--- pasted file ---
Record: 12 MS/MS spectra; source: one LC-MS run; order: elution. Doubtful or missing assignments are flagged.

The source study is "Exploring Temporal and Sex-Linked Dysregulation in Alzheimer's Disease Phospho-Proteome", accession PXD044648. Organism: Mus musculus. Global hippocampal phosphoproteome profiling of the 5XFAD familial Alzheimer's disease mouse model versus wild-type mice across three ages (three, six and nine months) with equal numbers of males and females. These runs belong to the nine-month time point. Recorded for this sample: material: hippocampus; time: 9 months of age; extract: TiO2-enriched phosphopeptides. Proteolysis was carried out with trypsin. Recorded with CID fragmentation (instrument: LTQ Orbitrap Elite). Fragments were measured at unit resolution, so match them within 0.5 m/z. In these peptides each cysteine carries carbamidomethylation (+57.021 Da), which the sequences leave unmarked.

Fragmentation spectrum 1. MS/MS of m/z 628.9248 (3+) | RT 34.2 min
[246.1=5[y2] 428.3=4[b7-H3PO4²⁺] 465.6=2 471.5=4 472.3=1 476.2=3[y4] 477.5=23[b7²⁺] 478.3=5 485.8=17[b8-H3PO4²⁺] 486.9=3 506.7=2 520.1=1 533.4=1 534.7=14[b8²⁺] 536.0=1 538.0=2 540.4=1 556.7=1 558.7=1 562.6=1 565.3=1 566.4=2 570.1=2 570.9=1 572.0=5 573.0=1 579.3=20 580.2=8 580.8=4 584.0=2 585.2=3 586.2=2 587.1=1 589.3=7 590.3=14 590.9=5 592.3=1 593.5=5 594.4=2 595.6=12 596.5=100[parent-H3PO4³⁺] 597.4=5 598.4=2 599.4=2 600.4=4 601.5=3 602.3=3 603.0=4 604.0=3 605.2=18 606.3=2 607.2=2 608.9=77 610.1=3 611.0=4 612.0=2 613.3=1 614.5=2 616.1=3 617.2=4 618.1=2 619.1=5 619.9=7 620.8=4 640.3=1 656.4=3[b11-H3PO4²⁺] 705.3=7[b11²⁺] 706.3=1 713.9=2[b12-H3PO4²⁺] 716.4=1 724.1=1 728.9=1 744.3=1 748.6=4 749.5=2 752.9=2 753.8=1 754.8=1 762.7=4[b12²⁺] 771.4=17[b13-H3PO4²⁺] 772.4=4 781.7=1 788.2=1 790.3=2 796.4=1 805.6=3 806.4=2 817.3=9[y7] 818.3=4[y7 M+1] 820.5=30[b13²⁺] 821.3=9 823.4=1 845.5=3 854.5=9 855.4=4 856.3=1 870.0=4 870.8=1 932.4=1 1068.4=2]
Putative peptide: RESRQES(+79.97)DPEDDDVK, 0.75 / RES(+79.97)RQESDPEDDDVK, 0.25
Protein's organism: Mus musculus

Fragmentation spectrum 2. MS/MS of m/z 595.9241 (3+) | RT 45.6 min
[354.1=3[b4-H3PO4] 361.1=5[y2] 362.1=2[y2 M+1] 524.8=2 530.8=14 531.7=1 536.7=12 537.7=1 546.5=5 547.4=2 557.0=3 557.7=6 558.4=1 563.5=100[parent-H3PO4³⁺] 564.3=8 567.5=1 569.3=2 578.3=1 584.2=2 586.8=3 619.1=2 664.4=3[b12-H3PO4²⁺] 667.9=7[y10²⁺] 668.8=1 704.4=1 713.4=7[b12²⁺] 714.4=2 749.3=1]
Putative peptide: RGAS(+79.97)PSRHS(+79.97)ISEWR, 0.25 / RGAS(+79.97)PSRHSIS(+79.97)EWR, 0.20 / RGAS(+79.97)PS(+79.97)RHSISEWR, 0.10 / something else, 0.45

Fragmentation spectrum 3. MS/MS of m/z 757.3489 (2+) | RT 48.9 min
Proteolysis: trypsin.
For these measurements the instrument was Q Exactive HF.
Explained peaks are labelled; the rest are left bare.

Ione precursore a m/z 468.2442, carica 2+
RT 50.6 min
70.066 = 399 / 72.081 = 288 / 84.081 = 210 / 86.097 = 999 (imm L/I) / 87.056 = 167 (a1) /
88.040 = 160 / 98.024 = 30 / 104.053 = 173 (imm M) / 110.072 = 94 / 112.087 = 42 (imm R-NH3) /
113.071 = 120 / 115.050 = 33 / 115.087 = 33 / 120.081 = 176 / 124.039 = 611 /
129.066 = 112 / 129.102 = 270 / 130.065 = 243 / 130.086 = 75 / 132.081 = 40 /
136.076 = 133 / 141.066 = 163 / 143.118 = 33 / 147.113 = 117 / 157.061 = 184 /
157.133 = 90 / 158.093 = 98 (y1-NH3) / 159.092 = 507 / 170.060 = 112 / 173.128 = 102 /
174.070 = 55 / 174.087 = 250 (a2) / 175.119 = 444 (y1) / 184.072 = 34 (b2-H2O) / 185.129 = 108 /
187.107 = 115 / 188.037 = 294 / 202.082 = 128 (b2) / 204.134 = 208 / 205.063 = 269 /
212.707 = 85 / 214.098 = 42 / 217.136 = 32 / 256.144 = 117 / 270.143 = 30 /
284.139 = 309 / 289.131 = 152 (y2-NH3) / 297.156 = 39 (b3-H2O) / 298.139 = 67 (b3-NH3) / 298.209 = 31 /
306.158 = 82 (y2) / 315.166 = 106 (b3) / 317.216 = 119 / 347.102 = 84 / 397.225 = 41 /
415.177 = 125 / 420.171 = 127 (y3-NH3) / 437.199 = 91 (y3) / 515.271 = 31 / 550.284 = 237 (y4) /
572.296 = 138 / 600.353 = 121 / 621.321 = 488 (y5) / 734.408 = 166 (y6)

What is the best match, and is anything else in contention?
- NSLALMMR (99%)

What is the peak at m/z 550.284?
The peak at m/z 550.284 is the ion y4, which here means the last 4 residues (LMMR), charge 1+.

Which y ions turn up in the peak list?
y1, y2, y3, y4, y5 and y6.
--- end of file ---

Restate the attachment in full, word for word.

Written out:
Record: 12 MS/MS spectra; source: one LC-MS run; order: elution. Doubtful or missing assignments are flagged.

The source study is "Exploring Temporal and Sex-Linked Dysregulation in Alzheimer's Disease Phospho-Proteome", accession PXD044648. Organism: Mus musculus. Global hippocampal phosphoproteome profiling of the 5XFAD familial Alzheimer's disease mouse model versus wild-type mice across three ages (three, six and nine months) with equal numbers of males and females. These runs belong to the nine-month time point. Recorded for this sample: material: hippocampus; time: 9 months of age; extract: TiO2-enriched phosphopeptides. Proteolysis was carried out with trypsin. Recorded with CID fragmentation (instrument: LTQ Orbitrap Elite). Fragments were measured at unit resolution, so match them within 0.5 m/z. In these peptides each cysteine carries carbamidomethylation (+57.021 Da), which the sequences leave unmarked.

Fragmentation spectrum 1. MS/MS of m/z 628.9248 (3+) | RT 34.2 min
[246.1=5[y2] 428.3=4[b7-H3PO4²⁺] 465.6=2 471.5=4 472.3=1 476.2=3[y4] 477.5=23[b7²⁺] 478.3=5 485.8=17[b8-H3PO4²⁺] 486.9=3 506.7=2 520.1=1 533.4=1 534.7=14[b8²⁺] 536.0=1 538.0=2 540.4=1 556.7=1 558.7=1 562.6=1 565.3=1 566.4=2 570.1=2 570.9=1 572.0=5 573.0=1 579.3=20 580.2=8 580.8=4 584.0=2 585.2=3 586.2=2 587.1=1 589.3=7 590.3=14 590.9=5 592.3=1 593.5=5 594.4=2 595.6=12 596.5=100[parent-H3PO4³⁺] 597.4=5 598.4=2 599.4=2 600.4=4 601.5=3 602.3=3 603.0=4 604.0=3 605.2=18 606.3=2 607.2=2 608.9=77 610.1=3 611.0=4 612.0=2 613.3=1 614.5=2 616.1=3 617.2=4 618.1=2 619.1=5 619.9=7 620.8=4 640.3=1 656.4=3[b11-H3PO4²⁺] 705.3=7[b11²⁺] 706.3=1 713.9=2[b12-H3PO4²⁺] 716.4=1 724.1=1 728.9=1 744.3=1 748.6=4 749.5=2 752.9=2 753.8=1 754.8=1 762.7=4[b12²⁺] 771.4=17[b13-H3PO4²⁺] 772.4=4 781.7=1 788.2=1 790.3=2 796.4=1 805.6=3 806.4=2 817.3=9[y7] 818.3=4[y7 M+1] 820.5=30[b13²⁺] 821.3=9 823.4=1 845.5=3 854.5=9 855.4=4 856.3=1 870.0=4 870.8=1 932.4=1 1068.4=2]
Putative peptide: RESRQES(+79.97)DPEDDDVK, 0.75 / RES(+79.97)RQESDPEDDDVK, 0.25
Protein's organism: Mus musculus

Fragmentation spectrum 2. MS/MS of m/z 595.9241 (3+) | RT 45.6 min
[354.1=3[b4-H3PO4] 361.1=5[y2] 362.1=2[y2 M+1] 524.8=2 530.8=14 531.7=1 536.7=12 537.7=1 546.5=5 547.4=2 557.0=3 557.7=6 558.4=1 563.5=100[parent-H3PO4³⁺] 564.3=8 567.5=1 569.3=2 578.3=1 584.2=2 586.8=3 619.1=2 664.4=3[b12-H3PO4²⁺] 667.9=7[y10²⁺] 668.8=1 704.4=1 713.4=7[b12²⁺] 714.4=2 749.3=1]
Putative peptide: RGAS(+79.97)PSRHS(+79.97)ISEWR, 0.25 / RGAS(+79.97)PSRHSIS(+79.97)EWR, 0.20 / RGAS(+79.97)PS(+79.97)RHSISEWR, 0.10 / something else, 0.45

Fragmentation spectrum 3. MS/MS of m/z 757.3489 (2+) | RT 48.9 min
Proteolysis: trypsin.
For these measurements the instrument was Q Exactive HF.
Explained peaks are labelled; the rest are left bare.

Ione precursore a m/z 468.2442, carica 2+
RT 50.6 min
70.066 = 399 / 72.081 = 288 / 84.081 = 210 / 86.097 = 999 (imm L/I) / 87.056 = 167 (a1) /
88.040 = 160 / 98.024 = 30 / 104.053 = 173 (imm M) / 110.072 = 94 / 112.087 = 42 (imm R-NH3) /
113.071 = 120 / 115.050 = 33 / 115.087 = 33 / 120.081 = 176 / 124.039 = 611 /
129.066 = 112 / 129.102 = 270 / 130.065 = 243 / 130.086 = 75 / 132.081 = 40 /
136.076 = 133 / 141.066 = 163 / 143.118 = 33 / 147.113 = 117 / 157.061 = 184 /
157.133 = 90 / 158.093 = 98 (y1-NH3) / 159.092 = 507 / 170.060 = 112 / 173.128 = 102 /
174.070 = 55 / 174.087 = 250 (a2) / 175.119 = 444 (y1) / 184.072 = 34 (b2-H2O) / 185.129 = 108 /
187.107 = 115 / 188.037 = 294 / 202.082 = 128 (b2) / 204.134 = 208 / 205.063 = 269 /
212.707 = 85 / 214.098 = 42 / 217.136 = 32 / 256.144 = 117 / 270.143 = 30 /
284.139 = 309 / 289.131 = 152 (y2-NH3) / 297.156 = 39 (b3-H2O) / 298.139 = 67 (b3-NH3) / 298.209 = 31 /
306.158 = 82 (y2) / 315.166 = 106 (b3) / 317.216 = 119 / 347.102 = 84 / 397.225 = 41 /
415.177 = 125 / 420.171 = 127 (y3-NH3) / 437.199 = 91 (y3) / 515.271 = 31 / 550.284 = 237 (y4) /
572.296 = 138 / 600.353 = 121 / 621.321 = 488 (y5) / 734.408 = 166 (y6)

What is the best match, and is anything else in contention?
- NSLALMMR (99%)

What is the peak at m/z 550.284?
The peak at m/z 550.284 is the ion y4, which here means the last 4 residues (LMMR), charge 1+.

Which y ions turn up in the peak list?
y1, y2, y3, y4, y5 and y6.